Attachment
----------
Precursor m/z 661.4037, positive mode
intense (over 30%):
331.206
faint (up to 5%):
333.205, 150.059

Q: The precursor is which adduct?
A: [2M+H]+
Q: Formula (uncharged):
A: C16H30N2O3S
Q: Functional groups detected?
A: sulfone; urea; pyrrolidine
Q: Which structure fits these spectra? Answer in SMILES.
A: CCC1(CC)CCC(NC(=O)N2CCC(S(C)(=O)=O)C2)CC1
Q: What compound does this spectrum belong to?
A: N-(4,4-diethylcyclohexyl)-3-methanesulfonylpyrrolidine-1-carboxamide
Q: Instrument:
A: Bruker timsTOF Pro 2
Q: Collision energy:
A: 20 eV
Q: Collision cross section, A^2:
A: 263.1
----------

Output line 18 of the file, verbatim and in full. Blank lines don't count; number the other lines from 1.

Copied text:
Q: Collision energy: